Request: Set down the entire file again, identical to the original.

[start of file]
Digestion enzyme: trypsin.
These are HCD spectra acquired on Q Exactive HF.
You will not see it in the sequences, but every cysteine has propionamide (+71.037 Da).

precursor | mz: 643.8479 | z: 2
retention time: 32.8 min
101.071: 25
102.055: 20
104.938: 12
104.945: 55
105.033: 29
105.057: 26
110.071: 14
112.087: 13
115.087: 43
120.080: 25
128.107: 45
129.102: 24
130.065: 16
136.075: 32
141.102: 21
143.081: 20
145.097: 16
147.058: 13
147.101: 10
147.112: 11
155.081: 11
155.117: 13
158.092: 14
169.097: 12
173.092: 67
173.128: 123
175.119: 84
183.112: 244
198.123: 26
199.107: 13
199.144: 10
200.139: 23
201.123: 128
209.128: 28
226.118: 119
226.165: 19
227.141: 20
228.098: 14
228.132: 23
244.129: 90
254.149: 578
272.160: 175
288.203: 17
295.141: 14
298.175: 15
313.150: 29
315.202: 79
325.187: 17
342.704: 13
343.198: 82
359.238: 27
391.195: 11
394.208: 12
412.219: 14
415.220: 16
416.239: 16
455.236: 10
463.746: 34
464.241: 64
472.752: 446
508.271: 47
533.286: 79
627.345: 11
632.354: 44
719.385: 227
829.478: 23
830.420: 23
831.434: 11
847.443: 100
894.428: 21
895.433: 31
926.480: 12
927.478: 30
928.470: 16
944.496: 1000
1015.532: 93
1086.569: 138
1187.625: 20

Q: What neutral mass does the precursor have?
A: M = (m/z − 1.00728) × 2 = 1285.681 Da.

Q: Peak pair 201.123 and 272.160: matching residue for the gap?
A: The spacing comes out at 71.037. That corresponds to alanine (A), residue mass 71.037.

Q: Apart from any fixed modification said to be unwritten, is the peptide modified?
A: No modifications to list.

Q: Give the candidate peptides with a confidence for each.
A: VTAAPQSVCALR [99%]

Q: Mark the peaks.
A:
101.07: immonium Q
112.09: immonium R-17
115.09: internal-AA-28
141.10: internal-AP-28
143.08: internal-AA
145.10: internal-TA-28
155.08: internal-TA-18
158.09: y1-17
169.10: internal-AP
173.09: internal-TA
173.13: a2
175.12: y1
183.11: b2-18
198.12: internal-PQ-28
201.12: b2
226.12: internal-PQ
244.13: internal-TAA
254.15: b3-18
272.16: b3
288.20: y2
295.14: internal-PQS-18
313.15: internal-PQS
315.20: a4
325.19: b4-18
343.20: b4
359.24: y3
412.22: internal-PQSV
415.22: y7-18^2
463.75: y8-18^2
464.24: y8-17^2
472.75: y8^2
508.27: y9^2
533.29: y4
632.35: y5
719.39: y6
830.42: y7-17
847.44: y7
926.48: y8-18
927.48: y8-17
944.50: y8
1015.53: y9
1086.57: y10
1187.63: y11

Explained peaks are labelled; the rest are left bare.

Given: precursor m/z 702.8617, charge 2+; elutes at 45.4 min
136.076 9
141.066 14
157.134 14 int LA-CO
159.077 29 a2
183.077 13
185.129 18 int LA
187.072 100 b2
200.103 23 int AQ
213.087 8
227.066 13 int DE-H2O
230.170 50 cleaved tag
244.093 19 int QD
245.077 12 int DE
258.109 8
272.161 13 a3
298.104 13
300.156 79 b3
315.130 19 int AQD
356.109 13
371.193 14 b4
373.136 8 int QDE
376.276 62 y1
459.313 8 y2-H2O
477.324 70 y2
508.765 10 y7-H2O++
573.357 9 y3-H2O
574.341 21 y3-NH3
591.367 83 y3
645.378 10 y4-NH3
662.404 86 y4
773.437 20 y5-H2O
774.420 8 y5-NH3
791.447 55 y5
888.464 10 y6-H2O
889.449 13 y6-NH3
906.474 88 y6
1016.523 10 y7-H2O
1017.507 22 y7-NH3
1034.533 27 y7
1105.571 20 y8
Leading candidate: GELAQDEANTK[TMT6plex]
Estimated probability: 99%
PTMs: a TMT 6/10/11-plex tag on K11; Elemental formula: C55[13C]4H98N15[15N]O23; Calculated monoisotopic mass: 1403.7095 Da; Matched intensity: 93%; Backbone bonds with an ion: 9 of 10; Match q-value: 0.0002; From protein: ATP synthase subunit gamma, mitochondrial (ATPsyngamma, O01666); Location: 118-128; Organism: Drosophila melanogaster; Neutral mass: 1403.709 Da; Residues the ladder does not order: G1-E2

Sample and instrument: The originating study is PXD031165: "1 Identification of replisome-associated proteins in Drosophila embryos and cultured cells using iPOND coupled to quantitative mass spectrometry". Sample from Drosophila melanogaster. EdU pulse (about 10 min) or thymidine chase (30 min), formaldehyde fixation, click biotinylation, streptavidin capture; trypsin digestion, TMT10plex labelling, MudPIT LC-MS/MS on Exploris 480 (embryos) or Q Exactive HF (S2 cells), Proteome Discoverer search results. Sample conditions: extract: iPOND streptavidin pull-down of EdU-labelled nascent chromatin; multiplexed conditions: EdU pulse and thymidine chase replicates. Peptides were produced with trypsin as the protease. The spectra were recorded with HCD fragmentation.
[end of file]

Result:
Digestion enzyme: trypsin.
These are HCD spectra acquired on Q Exactive HF.
You will not see it in the sequences, but every cysteine has propionamide (+71.037 Da).

precursor | mz: 643.8479 | z: 2
retention time: 32.8 min
101.071: 25
102.055: 20
104.938: 12
104.945: 55
105.033: 29
105.057: 26
110.071: 14
112.087: 13
115.087: 43
120.080: 25
128.107: 45
129.102: 24
130.065: 16
136.075: 32
141.102: 21
143.081: 20
145.097: 16
147.058: 13
147.101: 10
147.112: 11
155.081: 11
155.117: 13
158.092: 14
169.097: 12
173.092: 67
173.128: 123
175.119: 84
183.112: 244
198.123: 26
199.107: 13
199.144: 10
200.139: 23
201.123: 128
209.128: 28
226.118: 119
226.165: 19
227.141: 20
228.098: 14
228.132: 23
244.129: 90
254.149: 578
272.160: 175
288.203: 17
295.141: 14
298.175: 15
313.150: 29
315.202: 79
325.187: 17
342.704: 13
343.198: 82
359.238: 27
391.195: 11
394.208: 12
412.219: 14
415.220: 16
416.239: 16
455.236: 10
463.746: 34
464.241: 64
472.752: 446
508.271: 47
533.286: 79
627.345: 11
632.354: 44
719.385: 227
829.478: 23
830.420: 23
831.434: 11
847.443: 100
894.428: 21
895.433: 31
926.480: 12
927.478: 30
928.470: 16
944.496: 1000
1015.532: 93
1086.569: 138
1187.625: 20

Q: What neutral mass does the precursor have?
A: M = (m/z − 1.00728) × 2 = 1285.681 Da.

Q: Peak pair 201.123 and 272.160: matching residue for the gap?
A: The spacing comes out at 71.037. That corresponds to alanine (A), residue mass 71.037.

Q: Apart from any fixed modification said to be unwritten, is the peptide modified?
A: No modifications to list.

Q: Give the candidate peptides with a confidence for each.
A: VTAAPQSVCALR [99%]

Q: Mark the peaks.
A:
101.07: immonium Q
112.09: immonium R-17
115.09: internal-AA-28
141.10: internal-AP-28
143.08: internal-AA
145.10: internal-TA-28
155.08: internal-TA-18
158.09: y1-17
169.10: internal-AP
173.09: internal-TA
173.13: a2
175.12: y1
183.11: b2-18
198.12: internal-PQ-28
201.12: b2
226.12: internal-PQ
244.13: internal-TAA
254.15: b3-18
272.16: b3
288.20: y2
295.14: internal-PQS-18
313.15: internal-PQS
315.20: a4
325.19: b4-18
343.20: b4
359.24: y3
412.22: internal-PQSV
415.22: y7-18^2
463.75: y8-18^2
464.24: y8-17^2
472.75: y8^2
508.27: y9^2
533.29: y4
632.35: y5
719.39: y6
830.42: y7-17
847.44: y7
926.48: y8-18
927.48: y8-17
944.50: y8
1015.53: y9
1086.57: y10
1187.63: y11

Explained peaks are labelled; the rest are left bare.

Given: precursor m/z 702.8617, charge 2+; elutes at 45.4 min
136.076 9
141.066 14
157.134 14 int LA-CO
159.077 29 a2
183.077 13
185.129 18 int LA
187.072 100 b2
200.103 23 int AQ
213.087 8
227.066 13 int DE-H2O
230.170 50 cleaved tag
244.093 19 int QD
245.077 12 int DE
258.109 8
272.161 13 a3
298.104 13
300.156 79 b3
315.130 19 int AQD
356.109 13
371.193 14 b4
373.136 8 int QDE
376.276 62 y1
459.313 8 y2-H2O
477.324 70 y2
508.765 10 y7-H2O++
573.357 9 y3-H2O
574.341 21 y3-NH3
591.367 83 y3
645.378 10 y4-NH3
662.404 86 y4
773.437 20 y5-H2O
774.420 8 y5-NH3
791.447 55 y5
888.464 10 y6-H2O
889.449 13 y6-NH3
906.474 88 y6
1016.523 10 y7-H2O
1017.507 22 y7-NH3
1034.533 27 y7
1105.571 20 y8
Leading candidate: GELAQDEANTK[TMT6plex]
Estimated probability: 99%
PTMs: a TMT 6/10/11-plex tag on K11; Elemental formula: C55[13C]4H98N15[15N]O23; Calculated monoisotopic mass: 1403.7095 Da; Matched intensity: 93%; Backbone bonds with an ion: 9 of 10; Match q-value: 0.0002; From protein: ATP synthase subunit gamma, mitochondrial (ATPsyngamma, O01666); Location: 118-128; Organism: Drosophila melanogaster; Neutral mass: 1403.709 Da; Residues the ladder does not order: G1-E2

Sample and instrument: The originating study is PXD031165: "1 Identification of replisome-associated proteins in Drosophila embryos and cultured cells using iPOND coupled to quantitative mass spectrometry". Sample from Drosophila melanogaster. EdU pulse (about 10 min) or thymidine chase (30 min), formaldehyde fixation, click biotinylation, streptavidin capture; trypsin digestion, TMT10plex labelling, MudPIT LC-MS/MS on Exploris 480 (embryos) or Q Exactive HF (S2 cells), Proteome Discoverer search results. Sample conditions: extract: iPOND streptavidin pull-down of EdU-labelled nascent chromatin; multiplexed conditions: EdU pulse and thymidine chase replicates. Peptides were produced with trypsin as the protease. The spectra were recorded with HCD fragmentation.